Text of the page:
This is a fantastic question. Since you are dealing with a view of Paul, it is important to give a bit of scholarly context.
Some scholars believe that Paul distorted the picture of Jesus, which emerges in the gospels. Based on this thought, Jesus did not establish Christianity; Paul did. Or we can say, Paul's understanding of Christ formed the basis of Christianity. According to your prompt, it appears that the scholar in view is referring to Paul's letter to the Colossians, where the idea of the cosmic Christ appears. Here is a brief quote to give you the language and theology of Colossians:
15 The Son is the image of the invisible God, the firstborn over all creation. 16 For in him all things were created: things in heaven and on earth, visible and invisible, whether thrones or powers or rulers or authorities; all things have been created through him and for him. 17 He is before all things, and in him all things hold together. 18 And he is the head of the body, the church; he is the beginning and the firstborn from among the dead, so that in everything he might have the supremacy. 19 For God was pleased to have all his fullness dwell in him, 20 and through him to reconcile to himself all things, whether things on earth or things in heaven, by making peace through his blood, shed on the cross.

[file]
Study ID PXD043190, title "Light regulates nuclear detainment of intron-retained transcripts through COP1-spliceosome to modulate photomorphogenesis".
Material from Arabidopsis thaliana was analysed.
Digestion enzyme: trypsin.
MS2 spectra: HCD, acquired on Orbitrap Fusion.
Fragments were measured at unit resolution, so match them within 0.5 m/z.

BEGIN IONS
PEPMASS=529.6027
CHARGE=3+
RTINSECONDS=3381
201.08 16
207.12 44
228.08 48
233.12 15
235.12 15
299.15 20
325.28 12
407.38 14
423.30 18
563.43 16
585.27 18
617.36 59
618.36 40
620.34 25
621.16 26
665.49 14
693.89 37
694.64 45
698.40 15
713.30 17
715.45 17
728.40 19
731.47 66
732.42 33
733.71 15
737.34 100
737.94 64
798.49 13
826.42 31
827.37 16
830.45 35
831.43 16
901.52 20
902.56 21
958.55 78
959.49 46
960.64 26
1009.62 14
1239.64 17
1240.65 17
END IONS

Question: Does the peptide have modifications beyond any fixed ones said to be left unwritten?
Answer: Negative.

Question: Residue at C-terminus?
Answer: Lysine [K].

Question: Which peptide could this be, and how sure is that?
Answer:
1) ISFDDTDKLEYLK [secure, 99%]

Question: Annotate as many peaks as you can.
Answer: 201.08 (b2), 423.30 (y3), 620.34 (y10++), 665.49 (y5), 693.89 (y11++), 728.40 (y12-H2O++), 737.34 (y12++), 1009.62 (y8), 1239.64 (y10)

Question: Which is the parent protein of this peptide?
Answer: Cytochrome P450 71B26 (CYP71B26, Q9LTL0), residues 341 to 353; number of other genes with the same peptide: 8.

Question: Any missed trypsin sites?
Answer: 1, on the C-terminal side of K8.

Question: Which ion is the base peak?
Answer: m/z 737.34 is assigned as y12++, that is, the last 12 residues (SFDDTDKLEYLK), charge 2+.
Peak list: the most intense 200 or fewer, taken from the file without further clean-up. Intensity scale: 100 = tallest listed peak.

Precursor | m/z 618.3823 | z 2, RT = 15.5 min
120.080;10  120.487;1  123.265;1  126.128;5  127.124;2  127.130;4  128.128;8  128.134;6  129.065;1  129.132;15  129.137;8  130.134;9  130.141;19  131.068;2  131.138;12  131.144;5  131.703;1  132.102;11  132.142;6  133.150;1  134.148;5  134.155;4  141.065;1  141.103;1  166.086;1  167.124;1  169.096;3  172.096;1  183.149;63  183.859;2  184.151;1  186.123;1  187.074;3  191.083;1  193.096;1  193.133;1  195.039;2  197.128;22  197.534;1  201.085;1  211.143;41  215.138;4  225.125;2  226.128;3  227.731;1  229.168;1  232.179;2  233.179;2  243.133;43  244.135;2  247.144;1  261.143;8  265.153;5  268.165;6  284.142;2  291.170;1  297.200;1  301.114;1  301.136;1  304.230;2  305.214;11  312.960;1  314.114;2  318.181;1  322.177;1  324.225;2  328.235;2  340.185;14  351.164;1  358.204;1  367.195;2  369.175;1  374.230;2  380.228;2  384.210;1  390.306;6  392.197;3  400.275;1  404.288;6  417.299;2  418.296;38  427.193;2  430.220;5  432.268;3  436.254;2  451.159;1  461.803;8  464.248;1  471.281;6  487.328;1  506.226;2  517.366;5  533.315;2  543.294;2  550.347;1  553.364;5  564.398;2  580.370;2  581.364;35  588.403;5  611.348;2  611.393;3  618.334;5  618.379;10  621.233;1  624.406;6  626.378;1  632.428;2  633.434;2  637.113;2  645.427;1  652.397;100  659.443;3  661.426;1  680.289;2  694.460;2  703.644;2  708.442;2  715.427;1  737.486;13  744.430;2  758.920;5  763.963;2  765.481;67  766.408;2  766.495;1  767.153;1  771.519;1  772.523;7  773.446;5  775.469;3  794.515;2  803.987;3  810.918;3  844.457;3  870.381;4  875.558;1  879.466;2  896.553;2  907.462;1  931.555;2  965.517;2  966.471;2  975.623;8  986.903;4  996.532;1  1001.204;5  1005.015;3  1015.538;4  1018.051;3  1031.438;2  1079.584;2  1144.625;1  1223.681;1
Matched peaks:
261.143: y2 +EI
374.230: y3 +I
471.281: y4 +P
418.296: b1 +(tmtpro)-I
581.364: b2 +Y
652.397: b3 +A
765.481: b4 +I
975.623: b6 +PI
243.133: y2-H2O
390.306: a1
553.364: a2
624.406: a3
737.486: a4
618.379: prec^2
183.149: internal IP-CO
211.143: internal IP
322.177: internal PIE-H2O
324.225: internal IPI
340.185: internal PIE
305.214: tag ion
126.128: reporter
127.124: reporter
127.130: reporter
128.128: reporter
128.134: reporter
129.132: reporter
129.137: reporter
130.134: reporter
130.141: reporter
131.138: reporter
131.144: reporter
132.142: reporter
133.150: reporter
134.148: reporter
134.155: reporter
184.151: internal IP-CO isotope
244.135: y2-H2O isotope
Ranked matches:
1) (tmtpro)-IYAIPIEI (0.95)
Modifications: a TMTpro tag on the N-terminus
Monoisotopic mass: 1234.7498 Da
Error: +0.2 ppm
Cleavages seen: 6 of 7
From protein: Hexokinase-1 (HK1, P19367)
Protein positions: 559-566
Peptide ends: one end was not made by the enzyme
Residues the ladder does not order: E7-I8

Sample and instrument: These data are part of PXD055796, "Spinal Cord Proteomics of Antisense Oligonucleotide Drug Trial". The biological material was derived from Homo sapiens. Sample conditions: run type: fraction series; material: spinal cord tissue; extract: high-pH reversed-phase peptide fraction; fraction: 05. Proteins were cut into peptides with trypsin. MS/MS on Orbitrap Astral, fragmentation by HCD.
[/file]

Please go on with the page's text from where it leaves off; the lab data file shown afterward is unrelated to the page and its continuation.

Based on these words, we have to decide whether Paul is diverging from the gospels and creating something new or staying true to the historical Jesus and working out the implications. Scholars are divided.
In my opinion, Paul is not creating something new, even if he uses new language. The gospels lay the foundation of an understanding of the historical Jesus and the letters of Paul flesh this out in various ways. So, Paul might not be saying the same things (why should he?), but he is bringing the gospel message to it logical end. Let me give an example.
To say the Jesus is the cosmic Christ is compatible with the gospels. For example, it is clear in the gospels that Jesus is lord over all. Matthew 28:18 states:
18 Then Jesus came to them and said, "All authority in heaven and on earth has been given to me."
Since all authority has been given to Jesus, there is a clear cosmic element. Therefore, in conclusion, there is good evidence that Paul's theology is compatible with the presentation of Jesus in the gospels.